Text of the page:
30 Dec 2013

A Sarajevo moment for the Middle East?

Saudi Arabia’s vast gift to the Lebanese army of $3bn represents a very significant step in the continuing Sunni-Shia conflict being fought out in and around Syria. 

Mourners carry the body of Lebanon’s murdered finance minister, Mohammad Chatah.

Not many of us had a clue who Mohammad Chatah was when news broke two days after Christmas that he had been assassinated in a car bomb attack in Beirut. But it turns out that this former finance minister was still seen as a potential prime minister. Less note was made, in the moment of his death, of the fact that he had grown up in Saudi Arabia.

The Saudis have seized upon his death, and pro-Shia Iran-backed Hezbollah’s alleged involvement in it, as a significant stepping-up of what they perceive as an out-and-out Sunni-Shia war. Without wishing to sound hysterical in a region in which hysteria is rife, this could prove to be something of a “Sarajevo moment” (for it was in the assassination of the archduke of Austria in that city 100 years ago, that history judged was the start of world war one).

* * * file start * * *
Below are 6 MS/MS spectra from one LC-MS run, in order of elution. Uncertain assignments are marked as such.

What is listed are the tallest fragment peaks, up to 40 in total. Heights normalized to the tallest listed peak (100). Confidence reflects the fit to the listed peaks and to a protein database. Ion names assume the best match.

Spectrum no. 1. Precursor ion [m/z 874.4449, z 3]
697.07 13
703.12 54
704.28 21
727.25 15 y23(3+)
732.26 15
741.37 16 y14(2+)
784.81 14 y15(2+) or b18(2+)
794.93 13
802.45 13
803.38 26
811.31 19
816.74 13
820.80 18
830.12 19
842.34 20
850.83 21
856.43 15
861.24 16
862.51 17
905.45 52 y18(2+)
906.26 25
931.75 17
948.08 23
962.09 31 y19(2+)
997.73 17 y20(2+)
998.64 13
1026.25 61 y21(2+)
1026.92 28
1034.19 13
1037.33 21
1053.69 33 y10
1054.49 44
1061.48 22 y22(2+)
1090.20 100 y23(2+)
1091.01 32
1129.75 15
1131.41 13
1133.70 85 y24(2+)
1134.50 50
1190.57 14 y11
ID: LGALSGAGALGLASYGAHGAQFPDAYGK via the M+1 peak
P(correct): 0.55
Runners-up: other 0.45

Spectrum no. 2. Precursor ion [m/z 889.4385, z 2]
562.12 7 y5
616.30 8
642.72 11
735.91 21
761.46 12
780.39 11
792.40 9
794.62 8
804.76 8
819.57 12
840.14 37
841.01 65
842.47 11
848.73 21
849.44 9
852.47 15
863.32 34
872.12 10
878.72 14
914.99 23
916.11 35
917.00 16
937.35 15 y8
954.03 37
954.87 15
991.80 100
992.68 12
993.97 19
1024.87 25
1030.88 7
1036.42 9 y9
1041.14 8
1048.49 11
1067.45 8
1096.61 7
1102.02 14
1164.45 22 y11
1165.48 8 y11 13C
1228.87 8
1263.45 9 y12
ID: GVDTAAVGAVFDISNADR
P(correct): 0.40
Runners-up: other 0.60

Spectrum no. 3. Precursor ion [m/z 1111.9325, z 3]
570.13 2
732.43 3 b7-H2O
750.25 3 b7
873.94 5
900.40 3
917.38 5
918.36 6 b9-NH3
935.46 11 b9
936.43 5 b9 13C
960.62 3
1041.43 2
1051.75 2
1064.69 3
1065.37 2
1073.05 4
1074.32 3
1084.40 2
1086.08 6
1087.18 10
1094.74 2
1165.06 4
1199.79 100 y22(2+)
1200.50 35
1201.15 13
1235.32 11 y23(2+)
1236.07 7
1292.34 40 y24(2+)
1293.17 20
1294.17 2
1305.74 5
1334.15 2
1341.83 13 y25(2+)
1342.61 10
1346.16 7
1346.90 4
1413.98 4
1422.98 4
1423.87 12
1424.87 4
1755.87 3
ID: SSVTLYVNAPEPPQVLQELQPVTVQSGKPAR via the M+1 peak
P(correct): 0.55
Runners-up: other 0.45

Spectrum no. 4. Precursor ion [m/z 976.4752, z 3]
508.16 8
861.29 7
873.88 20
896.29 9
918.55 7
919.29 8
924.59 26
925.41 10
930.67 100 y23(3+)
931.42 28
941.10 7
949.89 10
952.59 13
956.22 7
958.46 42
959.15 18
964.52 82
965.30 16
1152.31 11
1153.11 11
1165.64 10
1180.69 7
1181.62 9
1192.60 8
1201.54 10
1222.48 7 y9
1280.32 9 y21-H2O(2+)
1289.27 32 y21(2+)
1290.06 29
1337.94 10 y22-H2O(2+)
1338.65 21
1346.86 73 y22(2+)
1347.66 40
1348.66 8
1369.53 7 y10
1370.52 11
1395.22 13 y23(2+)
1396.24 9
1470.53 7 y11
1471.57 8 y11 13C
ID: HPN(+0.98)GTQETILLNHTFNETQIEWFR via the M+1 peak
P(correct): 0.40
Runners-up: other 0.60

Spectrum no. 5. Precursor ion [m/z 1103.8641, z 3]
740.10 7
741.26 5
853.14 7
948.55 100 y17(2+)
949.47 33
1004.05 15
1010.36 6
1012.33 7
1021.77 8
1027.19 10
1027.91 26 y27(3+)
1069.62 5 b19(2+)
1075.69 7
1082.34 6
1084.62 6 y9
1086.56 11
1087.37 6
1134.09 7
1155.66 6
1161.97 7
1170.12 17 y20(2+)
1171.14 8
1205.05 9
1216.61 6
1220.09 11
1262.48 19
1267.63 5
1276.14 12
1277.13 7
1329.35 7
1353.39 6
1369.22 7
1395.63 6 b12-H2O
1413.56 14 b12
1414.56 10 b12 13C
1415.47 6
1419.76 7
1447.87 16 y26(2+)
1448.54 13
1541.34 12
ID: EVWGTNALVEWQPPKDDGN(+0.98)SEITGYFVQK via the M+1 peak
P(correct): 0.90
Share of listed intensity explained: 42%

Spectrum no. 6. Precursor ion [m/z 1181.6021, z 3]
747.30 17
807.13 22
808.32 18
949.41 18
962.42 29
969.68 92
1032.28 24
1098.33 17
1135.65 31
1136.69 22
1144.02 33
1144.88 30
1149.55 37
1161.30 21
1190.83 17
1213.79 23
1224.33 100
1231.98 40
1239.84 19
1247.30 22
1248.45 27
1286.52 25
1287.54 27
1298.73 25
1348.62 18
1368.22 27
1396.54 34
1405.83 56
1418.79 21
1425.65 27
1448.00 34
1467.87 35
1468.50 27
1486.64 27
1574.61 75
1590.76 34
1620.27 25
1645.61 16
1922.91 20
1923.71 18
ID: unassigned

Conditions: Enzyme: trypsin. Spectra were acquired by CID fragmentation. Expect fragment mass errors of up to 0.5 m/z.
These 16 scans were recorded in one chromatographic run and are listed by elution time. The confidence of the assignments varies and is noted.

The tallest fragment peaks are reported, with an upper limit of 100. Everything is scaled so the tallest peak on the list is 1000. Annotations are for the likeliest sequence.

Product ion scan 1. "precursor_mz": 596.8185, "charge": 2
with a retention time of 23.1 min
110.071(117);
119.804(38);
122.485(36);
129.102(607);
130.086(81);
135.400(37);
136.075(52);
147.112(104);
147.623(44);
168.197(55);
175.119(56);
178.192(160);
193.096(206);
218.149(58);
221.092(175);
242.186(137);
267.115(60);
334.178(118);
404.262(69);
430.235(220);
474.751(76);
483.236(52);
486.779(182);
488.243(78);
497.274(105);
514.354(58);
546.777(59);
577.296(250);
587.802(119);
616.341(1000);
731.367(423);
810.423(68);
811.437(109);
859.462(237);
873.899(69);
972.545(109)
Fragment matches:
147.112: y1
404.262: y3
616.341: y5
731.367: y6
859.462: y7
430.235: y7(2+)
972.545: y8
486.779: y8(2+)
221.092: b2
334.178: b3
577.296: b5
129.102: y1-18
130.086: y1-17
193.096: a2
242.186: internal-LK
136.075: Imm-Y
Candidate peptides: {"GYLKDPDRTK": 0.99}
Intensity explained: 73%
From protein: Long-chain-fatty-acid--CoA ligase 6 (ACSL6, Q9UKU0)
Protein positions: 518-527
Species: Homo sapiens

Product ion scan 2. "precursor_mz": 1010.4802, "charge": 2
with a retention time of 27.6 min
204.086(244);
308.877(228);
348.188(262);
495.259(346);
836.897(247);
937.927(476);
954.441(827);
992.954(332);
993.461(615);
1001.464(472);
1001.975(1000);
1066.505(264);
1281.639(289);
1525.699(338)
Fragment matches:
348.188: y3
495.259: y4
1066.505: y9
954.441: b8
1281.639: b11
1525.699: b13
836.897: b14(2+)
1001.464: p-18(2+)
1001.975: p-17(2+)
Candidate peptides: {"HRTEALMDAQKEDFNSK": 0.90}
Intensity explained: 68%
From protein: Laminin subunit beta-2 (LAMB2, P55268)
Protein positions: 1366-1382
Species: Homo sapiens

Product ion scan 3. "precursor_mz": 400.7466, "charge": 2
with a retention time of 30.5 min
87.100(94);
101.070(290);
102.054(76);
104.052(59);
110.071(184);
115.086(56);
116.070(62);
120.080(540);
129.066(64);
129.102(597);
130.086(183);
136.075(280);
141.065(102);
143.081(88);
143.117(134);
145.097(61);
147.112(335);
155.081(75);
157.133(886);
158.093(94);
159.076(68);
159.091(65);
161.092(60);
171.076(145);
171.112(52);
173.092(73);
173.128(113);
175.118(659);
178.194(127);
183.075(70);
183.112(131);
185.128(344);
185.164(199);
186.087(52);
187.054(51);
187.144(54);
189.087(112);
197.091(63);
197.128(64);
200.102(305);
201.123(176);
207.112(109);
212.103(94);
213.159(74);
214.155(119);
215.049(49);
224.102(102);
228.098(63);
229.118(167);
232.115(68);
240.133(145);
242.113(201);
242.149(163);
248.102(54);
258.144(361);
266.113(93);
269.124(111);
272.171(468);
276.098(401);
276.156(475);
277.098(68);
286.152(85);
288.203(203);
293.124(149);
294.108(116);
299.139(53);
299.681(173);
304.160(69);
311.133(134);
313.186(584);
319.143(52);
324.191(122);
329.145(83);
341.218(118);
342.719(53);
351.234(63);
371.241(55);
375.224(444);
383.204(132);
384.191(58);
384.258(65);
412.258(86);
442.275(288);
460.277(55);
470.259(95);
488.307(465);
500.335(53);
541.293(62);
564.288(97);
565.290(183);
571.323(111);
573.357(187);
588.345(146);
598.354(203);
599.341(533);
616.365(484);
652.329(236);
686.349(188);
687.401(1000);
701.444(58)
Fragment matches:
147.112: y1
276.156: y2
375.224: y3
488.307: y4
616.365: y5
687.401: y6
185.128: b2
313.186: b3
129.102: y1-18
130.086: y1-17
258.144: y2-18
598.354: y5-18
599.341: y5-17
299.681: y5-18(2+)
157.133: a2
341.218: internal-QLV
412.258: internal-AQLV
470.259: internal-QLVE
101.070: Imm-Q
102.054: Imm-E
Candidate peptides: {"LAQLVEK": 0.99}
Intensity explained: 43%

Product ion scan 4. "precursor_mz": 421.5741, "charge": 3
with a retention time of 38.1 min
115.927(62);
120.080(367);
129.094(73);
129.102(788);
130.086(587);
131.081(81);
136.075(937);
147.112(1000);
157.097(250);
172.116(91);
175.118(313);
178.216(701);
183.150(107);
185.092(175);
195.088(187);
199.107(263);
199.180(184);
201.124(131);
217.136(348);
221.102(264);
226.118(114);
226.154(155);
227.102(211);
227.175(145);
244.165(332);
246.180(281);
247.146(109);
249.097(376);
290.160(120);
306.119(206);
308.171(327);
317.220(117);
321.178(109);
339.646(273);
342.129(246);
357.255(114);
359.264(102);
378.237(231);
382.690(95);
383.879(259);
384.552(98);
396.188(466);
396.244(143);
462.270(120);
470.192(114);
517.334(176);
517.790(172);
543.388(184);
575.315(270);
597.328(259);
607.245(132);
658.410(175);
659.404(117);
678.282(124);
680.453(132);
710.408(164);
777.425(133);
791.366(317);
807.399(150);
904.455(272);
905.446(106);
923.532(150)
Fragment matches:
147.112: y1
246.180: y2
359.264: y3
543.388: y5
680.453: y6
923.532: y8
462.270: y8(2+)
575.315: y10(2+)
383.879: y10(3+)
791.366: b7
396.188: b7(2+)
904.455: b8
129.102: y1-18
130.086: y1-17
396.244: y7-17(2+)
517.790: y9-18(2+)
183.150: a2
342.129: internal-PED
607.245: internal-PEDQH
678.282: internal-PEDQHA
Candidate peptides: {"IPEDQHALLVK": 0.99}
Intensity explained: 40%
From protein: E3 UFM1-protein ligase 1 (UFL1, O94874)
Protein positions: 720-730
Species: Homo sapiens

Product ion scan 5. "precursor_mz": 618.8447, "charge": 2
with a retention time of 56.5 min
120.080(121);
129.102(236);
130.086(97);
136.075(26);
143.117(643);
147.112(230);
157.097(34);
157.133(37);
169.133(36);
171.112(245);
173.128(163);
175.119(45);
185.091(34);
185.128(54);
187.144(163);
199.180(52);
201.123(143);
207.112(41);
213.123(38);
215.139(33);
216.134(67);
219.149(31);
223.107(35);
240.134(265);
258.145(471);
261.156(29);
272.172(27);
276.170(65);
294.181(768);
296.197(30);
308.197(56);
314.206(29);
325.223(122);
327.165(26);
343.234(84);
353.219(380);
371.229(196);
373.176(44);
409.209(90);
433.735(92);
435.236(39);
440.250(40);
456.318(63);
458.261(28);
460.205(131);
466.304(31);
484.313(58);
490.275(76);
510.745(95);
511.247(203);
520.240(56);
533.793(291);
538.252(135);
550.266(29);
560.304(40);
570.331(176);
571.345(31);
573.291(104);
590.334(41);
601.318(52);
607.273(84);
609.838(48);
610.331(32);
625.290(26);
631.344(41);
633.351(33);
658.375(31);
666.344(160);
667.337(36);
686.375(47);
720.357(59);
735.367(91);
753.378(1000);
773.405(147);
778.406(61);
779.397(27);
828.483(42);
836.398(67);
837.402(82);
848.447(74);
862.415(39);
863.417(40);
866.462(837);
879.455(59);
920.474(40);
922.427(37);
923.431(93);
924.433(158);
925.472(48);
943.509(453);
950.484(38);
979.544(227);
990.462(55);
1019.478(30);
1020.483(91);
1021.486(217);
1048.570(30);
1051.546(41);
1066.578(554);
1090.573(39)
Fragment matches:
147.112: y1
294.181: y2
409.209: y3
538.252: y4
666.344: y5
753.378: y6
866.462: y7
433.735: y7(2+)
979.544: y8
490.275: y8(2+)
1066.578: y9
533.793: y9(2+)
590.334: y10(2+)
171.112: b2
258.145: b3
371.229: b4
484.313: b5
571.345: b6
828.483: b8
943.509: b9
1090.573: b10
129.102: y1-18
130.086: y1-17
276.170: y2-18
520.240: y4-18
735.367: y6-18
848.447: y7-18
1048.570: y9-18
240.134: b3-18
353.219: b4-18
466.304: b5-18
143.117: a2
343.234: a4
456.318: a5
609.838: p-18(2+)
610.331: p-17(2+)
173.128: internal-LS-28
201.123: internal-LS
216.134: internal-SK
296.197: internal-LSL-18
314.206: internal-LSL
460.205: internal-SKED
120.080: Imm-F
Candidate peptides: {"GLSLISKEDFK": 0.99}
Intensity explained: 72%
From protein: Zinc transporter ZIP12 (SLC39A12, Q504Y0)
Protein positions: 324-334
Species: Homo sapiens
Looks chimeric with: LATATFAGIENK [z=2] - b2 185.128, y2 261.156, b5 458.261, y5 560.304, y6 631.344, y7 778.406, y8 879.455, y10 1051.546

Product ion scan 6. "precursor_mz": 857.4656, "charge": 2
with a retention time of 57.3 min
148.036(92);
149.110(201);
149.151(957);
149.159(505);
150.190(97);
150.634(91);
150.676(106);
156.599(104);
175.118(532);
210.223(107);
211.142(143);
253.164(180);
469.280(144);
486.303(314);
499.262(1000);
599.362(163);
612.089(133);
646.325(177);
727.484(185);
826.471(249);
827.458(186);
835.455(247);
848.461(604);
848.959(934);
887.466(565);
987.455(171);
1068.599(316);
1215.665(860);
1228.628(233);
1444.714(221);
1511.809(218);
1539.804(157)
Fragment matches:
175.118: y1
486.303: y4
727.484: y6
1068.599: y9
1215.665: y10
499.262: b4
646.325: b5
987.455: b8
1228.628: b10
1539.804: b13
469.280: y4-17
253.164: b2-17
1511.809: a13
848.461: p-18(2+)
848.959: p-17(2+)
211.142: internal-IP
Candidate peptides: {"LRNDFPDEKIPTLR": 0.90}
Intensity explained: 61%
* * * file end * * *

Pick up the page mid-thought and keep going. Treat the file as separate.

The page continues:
Taking sides

Enter the French. By chance, France’s President Hollande is on a three-day visit to Saudi Arabia. Hey presto, the Lebanese army, formerly largely equipped with American weaponry, is to buy French. The $3bn Saudi gift to re-arm Lebanon’s army is to be spent exclusively in France.

Intriguingly, the one western power to stand out against the recent diplomatic opening with Shia Iran has been France.

Questions are bound to be raised as to whether western powers are now beginning to take sides in this harrowing religiously entwined war. Saudi and Qatari cash has been alleged to be funding some of the more radical fighters and jihadists who continue to pour into Syrian rebel lines.

Indeed, western analysts have long been concerned about the sources of Sunni radicalisation extending from Pakistan in the east, across Afghanistan, into Yemen, Somalia, and other parts of Africa.

Make no mistake, the news out of Lebanon, France, and Saudi Arabia represent a significant moment in a crisis that continues to spiral out of control.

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